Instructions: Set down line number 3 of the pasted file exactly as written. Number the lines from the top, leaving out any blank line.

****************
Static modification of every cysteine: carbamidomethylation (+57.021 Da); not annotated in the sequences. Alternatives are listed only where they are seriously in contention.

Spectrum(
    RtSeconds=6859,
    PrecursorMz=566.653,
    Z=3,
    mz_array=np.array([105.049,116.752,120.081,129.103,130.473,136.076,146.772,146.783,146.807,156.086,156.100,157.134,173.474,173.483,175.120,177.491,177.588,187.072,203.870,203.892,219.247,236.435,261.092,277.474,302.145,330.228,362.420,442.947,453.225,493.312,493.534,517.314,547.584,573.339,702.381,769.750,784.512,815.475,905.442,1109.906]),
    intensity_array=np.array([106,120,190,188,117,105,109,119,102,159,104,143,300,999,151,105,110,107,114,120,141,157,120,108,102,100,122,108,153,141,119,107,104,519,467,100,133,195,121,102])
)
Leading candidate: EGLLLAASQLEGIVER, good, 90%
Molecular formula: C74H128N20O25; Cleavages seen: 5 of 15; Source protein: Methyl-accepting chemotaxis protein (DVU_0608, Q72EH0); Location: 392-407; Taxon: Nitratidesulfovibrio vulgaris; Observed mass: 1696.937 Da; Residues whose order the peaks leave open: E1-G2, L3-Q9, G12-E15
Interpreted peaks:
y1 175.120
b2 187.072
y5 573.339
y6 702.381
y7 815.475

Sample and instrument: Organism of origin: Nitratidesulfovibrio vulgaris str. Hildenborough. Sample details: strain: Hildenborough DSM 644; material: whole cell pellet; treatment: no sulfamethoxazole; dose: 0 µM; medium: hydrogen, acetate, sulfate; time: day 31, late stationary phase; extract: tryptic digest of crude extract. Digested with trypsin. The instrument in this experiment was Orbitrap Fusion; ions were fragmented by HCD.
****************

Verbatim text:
    RtSeconds=6859,